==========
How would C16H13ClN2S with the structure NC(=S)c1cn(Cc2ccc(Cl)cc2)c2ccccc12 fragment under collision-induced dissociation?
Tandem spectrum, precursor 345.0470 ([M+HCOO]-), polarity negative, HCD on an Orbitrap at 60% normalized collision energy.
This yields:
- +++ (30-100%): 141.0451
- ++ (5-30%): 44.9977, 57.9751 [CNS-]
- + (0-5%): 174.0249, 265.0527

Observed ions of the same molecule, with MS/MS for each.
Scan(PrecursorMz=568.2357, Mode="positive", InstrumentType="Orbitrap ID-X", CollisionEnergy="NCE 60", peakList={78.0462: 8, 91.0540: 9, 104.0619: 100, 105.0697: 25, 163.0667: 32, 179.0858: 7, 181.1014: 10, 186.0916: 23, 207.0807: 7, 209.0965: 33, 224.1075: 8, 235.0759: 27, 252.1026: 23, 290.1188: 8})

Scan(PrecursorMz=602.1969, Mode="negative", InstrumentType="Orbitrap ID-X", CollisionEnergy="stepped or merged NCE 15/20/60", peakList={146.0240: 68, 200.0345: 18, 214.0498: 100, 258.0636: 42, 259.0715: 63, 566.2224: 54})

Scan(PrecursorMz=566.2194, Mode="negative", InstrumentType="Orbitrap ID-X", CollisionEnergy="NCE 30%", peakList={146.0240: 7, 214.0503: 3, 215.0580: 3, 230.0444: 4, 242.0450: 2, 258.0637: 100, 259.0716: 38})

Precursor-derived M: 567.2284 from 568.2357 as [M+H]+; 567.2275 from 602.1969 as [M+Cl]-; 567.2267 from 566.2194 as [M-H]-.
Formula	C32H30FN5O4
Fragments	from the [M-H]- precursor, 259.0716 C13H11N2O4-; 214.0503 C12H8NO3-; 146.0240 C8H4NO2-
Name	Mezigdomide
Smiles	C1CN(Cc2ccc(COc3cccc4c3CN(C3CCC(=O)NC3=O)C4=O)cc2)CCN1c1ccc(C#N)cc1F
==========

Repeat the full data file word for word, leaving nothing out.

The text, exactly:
How would C16H13ClN2S with the structure NC(=S)c1cn(Cc2ccc(Cl)cc2)c2ccccc12 fragment under collision-induced dissociation?
Tandem spectrum, precursor 345.0470 ([M+HCOO]-), polarity negative, HCD on an Orbitrap at 60% normalized collision energy.
This yields:
- +++ (30-100%): 141.0451
- ++ (5-30%): 44.9977, 57.9751 [CNS-]
- + (0-5%): 174.0249, 265.0527

Observed ions of the same molecule, with MS/MS for each.
Scan(PrecursorMz=568.2357, Mode="positive", InstrumentType="Orbitrap ID-X", CollisionEnergy="NCE 60", peakList={78.0462: 8, 91.0540: 9, 104.0619: 100, 105.0697: 25, 163.0667: 32, 179.0858: 7, 181.1014: 10, 186.0916: 23, 207.0807: 7, 209.0965: 33, 224.1075: 8, 235.0759: 27, 252.1026: 23, 290.1188: 8})

Scan(PrecursorMz=602.1969, Mode="negative", InstrumentType="Orbitrap ID-X", CollisionEnergy="stepped or merged NCE 15/20/60", peakList={146.0240: 68, 200.0345: 18, 214.0498: 100, 258.0636: 42, 259.0715: 63, 566.2224: 54})

Scan(PrecursorMz=566.2194, Mode="negative", InstrumentType="Orbitrap ID-X", CollisionEnergy="NCE 30%", peakList={146.0240: 7, 214.0503: 3, 215.0580: 3, 230.0444: 4, 242.0450: 2, 258.0637: 100, 259.0716: 38})

Precursor-derived M: 567.2284 from 568.2357 as [M+H]+; 567.2275 from 602.1969 as [M+Cl]-; 567.2267 from 566.2194 as [M-H]-.
Formula	C32H30FN5O4
Fragments	from the [M-H]- precursor, 259.0716 C13H11N2O4-; 214.0503 C12H8NO3-; 146.0240 C8H4NO2-
Name	Mezigdomide
Smiles	C1CN(Cc2ccc(COc3cccc4c3CN(C3CCC(=O)NC3=O)C4=O)cc2)CCN1c1ccc(C#N)cc1F